Some of the reasons:
- high weight making relocation and quick setup difficult,
- trucks/halftracks towing the guns - and the crews operating them - were pretty vulnerable even to small arms fire when relocating the guns,
- the common type of AT round was the AP round, while APDS rounds were in short supply (i am not sure if the US produced 57mm APDS rounds at all), rendering the US guns less effective than the 6-pdrs (firing APDS) employed by the Brits,
- the US did not develop a light version for the airborne divisions (which would have been quite useful for regular inf units, too).
Zaloga illustrates the 2 roles of these guns (within the US forces) - AT-combat and infantry support - and the reduced effectiveness against German tanks by quoting a Regimental officer who (along with other survivors of the 2nd Infantry Division) got interviewed by the "War Department Observers Board" - in late January 1945:
"He also noted that the 57mm gun was used as often as not for targets other than tanks, and recommended that the basic ammunition load be 25 rounds of armor-piercing, 25 rounds of high explosive and ten rounds of the new sabot anti-tank ammunition. The other officers of the 2d Division interviewed by the observers unanimously agreed that the towed 57mm gun should be replaced by self-propelled guns"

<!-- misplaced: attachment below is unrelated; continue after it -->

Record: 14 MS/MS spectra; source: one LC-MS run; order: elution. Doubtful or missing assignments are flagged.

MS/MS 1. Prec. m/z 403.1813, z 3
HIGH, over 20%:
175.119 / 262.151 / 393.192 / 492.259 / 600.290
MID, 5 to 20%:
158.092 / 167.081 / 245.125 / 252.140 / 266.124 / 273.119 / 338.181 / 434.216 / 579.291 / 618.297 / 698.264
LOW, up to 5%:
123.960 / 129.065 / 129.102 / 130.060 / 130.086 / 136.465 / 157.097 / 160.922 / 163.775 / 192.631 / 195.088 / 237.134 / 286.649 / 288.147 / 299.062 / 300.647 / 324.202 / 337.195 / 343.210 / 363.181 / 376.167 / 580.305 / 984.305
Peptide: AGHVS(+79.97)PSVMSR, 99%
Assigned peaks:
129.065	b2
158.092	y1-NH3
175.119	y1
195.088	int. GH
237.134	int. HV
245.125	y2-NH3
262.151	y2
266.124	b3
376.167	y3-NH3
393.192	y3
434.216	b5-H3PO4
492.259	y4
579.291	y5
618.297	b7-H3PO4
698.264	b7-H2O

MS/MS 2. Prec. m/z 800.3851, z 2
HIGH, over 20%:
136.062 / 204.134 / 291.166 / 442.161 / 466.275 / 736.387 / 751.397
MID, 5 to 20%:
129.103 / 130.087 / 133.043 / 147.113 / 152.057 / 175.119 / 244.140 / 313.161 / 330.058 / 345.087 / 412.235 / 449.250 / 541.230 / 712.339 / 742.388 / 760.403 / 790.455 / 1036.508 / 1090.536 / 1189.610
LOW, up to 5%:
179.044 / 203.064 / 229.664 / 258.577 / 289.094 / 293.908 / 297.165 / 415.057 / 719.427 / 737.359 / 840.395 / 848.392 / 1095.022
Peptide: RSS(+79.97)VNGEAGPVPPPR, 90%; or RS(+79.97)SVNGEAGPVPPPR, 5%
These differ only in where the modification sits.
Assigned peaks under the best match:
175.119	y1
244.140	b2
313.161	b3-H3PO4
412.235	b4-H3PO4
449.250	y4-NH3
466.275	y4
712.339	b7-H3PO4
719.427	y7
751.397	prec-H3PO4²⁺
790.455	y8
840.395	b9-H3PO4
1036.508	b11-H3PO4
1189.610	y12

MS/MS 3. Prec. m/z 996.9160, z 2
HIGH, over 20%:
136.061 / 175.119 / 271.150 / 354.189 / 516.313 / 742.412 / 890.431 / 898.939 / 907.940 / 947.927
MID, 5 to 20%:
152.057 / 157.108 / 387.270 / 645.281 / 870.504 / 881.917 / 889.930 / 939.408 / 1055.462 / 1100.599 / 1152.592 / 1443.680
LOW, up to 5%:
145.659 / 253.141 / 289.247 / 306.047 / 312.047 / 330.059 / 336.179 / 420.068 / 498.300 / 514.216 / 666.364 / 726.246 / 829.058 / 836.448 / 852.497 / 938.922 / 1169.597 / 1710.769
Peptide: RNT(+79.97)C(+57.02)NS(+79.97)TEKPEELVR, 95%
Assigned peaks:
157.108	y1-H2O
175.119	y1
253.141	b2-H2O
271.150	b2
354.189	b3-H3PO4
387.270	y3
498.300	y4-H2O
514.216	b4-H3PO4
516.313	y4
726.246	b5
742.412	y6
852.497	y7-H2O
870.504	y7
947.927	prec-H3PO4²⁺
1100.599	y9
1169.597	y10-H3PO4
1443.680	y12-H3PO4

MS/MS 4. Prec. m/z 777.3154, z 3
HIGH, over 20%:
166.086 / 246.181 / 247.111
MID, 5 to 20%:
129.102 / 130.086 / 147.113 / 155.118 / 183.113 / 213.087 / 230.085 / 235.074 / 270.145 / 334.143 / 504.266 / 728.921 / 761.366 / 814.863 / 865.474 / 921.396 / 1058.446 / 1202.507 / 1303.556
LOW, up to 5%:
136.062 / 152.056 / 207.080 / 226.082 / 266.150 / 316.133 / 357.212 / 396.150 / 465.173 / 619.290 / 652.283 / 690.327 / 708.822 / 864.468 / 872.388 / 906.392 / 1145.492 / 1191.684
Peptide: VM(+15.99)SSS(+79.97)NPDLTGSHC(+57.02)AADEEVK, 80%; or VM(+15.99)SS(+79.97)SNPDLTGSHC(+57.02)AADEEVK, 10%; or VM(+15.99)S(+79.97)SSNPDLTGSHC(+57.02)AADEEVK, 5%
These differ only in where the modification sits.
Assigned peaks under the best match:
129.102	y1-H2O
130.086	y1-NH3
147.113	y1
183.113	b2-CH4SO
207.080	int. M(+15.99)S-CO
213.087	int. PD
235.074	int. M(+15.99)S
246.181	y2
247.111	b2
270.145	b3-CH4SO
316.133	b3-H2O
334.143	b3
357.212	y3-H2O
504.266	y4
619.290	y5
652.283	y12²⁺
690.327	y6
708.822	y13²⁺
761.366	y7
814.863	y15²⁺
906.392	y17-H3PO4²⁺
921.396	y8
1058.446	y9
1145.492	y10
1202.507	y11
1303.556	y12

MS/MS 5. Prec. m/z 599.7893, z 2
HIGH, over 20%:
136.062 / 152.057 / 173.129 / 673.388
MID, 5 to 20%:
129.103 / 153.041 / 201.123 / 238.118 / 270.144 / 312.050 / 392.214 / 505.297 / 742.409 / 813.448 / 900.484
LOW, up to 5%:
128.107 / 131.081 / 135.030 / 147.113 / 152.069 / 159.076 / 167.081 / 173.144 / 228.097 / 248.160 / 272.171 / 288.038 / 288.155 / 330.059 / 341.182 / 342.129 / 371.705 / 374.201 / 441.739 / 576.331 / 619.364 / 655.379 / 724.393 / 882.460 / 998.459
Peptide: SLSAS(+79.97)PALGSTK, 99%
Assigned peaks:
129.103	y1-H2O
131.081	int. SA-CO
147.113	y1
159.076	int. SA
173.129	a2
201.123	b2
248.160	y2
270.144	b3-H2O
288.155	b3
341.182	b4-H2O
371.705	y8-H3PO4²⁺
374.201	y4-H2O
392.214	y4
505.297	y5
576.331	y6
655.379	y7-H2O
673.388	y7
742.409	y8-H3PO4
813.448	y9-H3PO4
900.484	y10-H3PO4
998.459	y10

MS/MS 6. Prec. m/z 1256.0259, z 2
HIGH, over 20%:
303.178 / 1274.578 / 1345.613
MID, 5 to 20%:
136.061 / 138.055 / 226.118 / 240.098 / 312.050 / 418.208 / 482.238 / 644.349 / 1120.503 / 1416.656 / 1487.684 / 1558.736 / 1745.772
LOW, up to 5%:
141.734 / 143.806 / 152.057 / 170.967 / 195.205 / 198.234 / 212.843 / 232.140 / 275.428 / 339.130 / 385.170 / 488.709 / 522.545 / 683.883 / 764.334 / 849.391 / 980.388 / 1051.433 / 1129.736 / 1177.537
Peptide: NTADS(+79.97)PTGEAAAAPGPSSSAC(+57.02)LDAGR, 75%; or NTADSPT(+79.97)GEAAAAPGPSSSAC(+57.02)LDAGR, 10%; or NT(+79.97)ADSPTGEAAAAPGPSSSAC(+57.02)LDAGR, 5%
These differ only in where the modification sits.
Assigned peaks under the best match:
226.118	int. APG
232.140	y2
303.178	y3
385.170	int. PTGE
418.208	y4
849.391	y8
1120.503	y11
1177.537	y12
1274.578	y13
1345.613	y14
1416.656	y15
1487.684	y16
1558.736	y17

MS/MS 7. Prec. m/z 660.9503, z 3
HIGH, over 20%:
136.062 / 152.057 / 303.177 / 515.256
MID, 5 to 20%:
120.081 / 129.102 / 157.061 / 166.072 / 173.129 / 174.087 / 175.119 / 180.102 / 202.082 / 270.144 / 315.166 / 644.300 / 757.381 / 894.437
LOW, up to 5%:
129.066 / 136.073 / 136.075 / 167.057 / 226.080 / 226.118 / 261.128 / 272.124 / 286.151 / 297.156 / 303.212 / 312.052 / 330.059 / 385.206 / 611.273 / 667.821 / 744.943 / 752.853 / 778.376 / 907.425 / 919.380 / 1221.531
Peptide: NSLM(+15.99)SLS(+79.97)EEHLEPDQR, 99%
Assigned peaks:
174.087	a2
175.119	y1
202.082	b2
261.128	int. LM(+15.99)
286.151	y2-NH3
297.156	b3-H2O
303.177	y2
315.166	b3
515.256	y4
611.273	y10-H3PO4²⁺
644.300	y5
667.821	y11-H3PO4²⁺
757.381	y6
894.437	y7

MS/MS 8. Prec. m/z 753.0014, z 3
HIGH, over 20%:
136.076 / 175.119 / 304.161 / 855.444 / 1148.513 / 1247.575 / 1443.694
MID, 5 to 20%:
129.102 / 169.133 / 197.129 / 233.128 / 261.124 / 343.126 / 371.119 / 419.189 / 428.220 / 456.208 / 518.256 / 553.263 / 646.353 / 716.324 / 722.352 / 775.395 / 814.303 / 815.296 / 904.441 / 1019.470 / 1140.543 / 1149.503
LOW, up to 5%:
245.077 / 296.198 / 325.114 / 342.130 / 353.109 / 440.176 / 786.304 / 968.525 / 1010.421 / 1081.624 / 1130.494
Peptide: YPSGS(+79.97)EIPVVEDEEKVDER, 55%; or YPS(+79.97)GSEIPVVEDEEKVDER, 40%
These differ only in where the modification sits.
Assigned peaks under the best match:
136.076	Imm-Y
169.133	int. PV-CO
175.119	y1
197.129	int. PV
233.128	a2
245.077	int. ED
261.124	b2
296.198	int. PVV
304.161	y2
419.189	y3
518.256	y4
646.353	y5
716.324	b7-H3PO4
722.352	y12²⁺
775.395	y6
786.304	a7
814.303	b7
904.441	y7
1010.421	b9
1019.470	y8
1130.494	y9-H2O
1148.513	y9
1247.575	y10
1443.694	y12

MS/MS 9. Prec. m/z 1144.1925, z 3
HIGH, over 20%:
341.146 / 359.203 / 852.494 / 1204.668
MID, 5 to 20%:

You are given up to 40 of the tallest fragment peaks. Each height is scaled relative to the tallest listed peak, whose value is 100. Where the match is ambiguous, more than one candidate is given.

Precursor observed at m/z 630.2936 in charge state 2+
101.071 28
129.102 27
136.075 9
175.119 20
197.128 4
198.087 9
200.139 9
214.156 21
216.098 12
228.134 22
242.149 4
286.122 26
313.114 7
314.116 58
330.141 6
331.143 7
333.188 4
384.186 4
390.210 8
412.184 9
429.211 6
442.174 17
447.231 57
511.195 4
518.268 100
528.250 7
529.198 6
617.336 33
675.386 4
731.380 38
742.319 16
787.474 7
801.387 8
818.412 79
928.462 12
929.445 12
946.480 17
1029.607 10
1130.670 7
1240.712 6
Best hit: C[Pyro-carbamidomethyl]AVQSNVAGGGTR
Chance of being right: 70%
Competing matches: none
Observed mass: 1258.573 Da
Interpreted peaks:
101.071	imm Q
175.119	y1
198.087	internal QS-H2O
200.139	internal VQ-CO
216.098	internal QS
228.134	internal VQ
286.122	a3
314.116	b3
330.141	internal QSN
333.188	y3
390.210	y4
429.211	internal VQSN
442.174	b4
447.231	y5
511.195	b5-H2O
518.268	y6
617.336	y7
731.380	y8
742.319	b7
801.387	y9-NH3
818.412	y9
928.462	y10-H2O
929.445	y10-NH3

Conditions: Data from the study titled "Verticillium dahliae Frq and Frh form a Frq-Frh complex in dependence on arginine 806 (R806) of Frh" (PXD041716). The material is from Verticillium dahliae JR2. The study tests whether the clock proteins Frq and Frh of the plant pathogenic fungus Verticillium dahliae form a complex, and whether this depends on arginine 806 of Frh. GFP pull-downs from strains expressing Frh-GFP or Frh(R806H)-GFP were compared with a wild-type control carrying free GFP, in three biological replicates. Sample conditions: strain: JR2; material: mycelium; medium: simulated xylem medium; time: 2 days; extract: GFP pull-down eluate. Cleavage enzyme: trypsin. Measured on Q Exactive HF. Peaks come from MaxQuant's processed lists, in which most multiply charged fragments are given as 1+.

This recommendation regarding the ammunition-"mix", of course, was just a proposal in front of the observers board, as the actual use of ammunition from 1944-45 (means the contingent of HE ammo used in the field - as pointed out by Zaloga in the first quote - using the First Army's expenditure ratio) was pretty different.
I should add, that - quite surprising - 57mm guns performed well and did the trick at La Gleize - it seems, in the late stage of that German offensive. I have no info about what type of AP round had been used there, though.
Other than that, the US 57mm guns had a really bad ratio, unlike the British guns.
According to wikipedia (yeah yeah, i know....), prior to the Normandy para-landings, the US obtained British 6-pdrs (for the 82nd and/or the 101st), where a division then employed 8 of these guns in divisional artillery, 24 in the AA battalion, and 18 in the glider infantry regiment. PIR units did not have AT guns.